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Plant City Courier

Four officers honored for a job well done at annual Plant City banquet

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Published:   |   Updated: May 14, 2014 at 03:06 PM

PLANT CITY Officers who rescued boaters in peril, broke up a violent gang of robbers, helped a dying man and killed a suspect who threatened a fellow lawman’s life were honored at an annual appreciation banquet.

The four officers were singled out Tuesday for heroism or just going far beyond the call of duty.

About 450 officers and guests were on hand for the 52nd annual East Hillsborough Law Enforcement Appreciation Dinner. The event was founded in the early 1960s to honor two deputies who were shot, one fatally, in the line of duty near Plant City.

“Thank you for the service you render to the community in East Hillsborough County,” said Bill McDaniel, chairman of the committee that stages the banquet and a retired Plant City police chief.

Each of the four law enforcement agencies that serve the Plant City area choose an officer of the year from their own ranks. The 2014 winners include Detective Robert McLellan, Plant City Police Department; Detective Manny Gonzalez, Hillsborough County Sheriff’s Office; Officer Craig Baker, Florida Fish and Wildlife Conservation Commission; and Trooper Matthew Williams, Florida Highway Patrol.

They each received a plaque, $500 in cash and a $100 gift card.

Each winning officer’s supervisor outlined the reasons they were selected for the honor.

Here’s a short bio on each of the winners:

• McLellan, a Plant City native who served in the Navy for eight years, joined the police department in 2003. He was singled out for cracking many cases, most notably helping get confessions from two suspects who helped in a violent August 2013 takeover robbery at the Sweetbay Supermarket at 205 W. Alexander St. A number of heavily armed men stormed the grocery, tied up employees and made off with a large amount of cash, police Capt. Susan Pruet said.

McLellan developed information that helped build the case against several suspects, who pulled similar robberies in Orlando. They face federal charges.

Pruet said McLellan doesn’t shun small complaints, either, including solving a neighborhood feud. He convinced a local resident to quiet a barking dog that had interrupted a neighbor’s sleep for two years, she said.

“There is no case too insignificant or too small for Robert to handle,” Pruet said.

• Gonzalez, who moved to Plant City when he was 10, has had a distinguished career since he joined the sheriff’s office as a detention deputy in 1997, Sheriff David Gee said. He worked in a number of roles, including undercover, before he was promoted to detective.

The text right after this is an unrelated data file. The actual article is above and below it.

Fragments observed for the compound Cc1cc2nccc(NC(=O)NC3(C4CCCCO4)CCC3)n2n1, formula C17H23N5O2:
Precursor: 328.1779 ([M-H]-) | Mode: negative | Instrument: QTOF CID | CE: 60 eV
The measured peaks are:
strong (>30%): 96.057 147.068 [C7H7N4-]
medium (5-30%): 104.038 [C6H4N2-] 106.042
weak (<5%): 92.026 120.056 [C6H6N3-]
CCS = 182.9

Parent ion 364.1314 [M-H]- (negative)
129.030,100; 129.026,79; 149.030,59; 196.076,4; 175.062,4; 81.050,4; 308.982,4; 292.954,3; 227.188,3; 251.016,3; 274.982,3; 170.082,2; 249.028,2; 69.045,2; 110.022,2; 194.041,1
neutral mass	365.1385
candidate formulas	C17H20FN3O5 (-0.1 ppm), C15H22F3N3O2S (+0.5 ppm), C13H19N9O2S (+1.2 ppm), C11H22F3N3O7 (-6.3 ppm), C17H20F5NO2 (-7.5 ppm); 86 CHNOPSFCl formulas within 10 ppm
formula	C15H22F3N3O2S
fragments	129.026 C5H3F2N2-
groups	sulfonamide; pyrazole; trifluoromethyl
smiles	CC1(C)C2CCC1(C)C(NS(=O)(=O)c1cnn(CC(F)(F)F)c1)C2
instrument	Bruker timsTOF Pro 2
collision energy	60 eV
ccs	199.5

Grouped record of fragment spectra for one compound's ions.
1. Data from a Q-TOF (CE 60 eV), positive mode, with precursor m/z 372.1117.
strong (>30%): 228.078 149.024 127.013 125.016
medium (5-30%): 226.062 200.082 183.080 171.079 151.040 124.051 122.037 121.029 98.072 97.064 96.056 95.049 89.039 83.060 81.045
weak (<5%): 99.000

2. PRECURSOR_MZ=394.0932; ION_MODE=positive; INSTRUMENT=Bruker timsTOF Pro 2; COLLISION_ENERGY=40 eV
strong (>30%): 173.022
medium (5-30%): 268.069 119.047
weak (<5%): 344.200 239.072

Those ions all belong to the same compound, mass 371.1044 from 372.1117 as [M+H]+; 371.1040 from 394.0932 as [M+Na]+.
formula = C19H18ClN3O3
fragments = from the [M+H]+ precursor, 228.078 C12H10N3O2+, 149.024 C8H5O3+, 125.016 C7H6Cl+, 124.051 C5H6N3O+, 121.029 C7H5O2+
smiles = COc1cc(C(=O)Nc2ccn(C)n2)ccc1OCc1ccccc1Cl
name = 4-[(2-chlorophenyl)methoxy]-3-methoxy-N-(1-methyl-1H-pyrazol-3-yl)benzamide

He helped break up organized gangs that were stealing diesel fuel from farmers and others in East Hillsborough. A year ago, he put his life on the line to aid a fellow officer who was struggling with a wanted man whose rap sheet included a murder conviction, Gee said. The suspect disarmed the officer but Gonzalez rushed to his aid and fired a shot that mortally wounded the suspect, the sheriff said. Had it not been for Gonzalez’ bravery, the confrontation would have probably had a more tragic ending, Gee said.

• Baker has had a distinguished career since joining the wildlife commission in October 2008, commission Maj. Dennis Post said. He takes on tough assignments, but also is eager to serve on community outreach, such as visiting schools for career day events, Post said.

“He always volunteers for everything. He has a can-do attitude,” he said.

Among other actions, Baker braved cold, rough seas to rescue three servicemen whose canoe overturned on Tampa Bay, rescued someone who had jumped off Howard Frankland Bridge on a cold night and was clinging to a piling and solved several complex criminal cases, Post said.

He’s good working with the public, and once helped a man find a place to fish after the man sent an email to the wildlife commission asking for advice, he said.

• Williams has had a distinguished 10-year career as a trooper, patrol Maj. Michael Thomas said. Williams, who works with a K-9, Kahn, approaches every encounter with the public with an eye for anything that might be amiss, Thomas said.

For example, when he stops a car, he is alert for anything suspicious, he said. He’s also good in public outreach, trying to project a positive image for the agency.

“He’s the consummate hard worker,” Thomas said.

Thomas said he selected Williams in particular for trying to save the life of an elderly man in Riverview in February. Williams was working off-duty providing security for a townhome community when a resident rushed up to say his father-in-law had collapsed.

The trooper performed CPR on his own for at least 10 minutes, and then continued the efforts for another five minutes with the help of the victim’s daughter, until an ambulance arrived.

Williams later drove to the hospital to check on the man, who eventually died of cardiac arrest, Thomas said. While he wasn’t able to save the man, Williams showed compassion by visiting the hospital to check on his condition, Thomas said.

Twitter: @dnicholsonTBO

dnicholson@tampatrib.com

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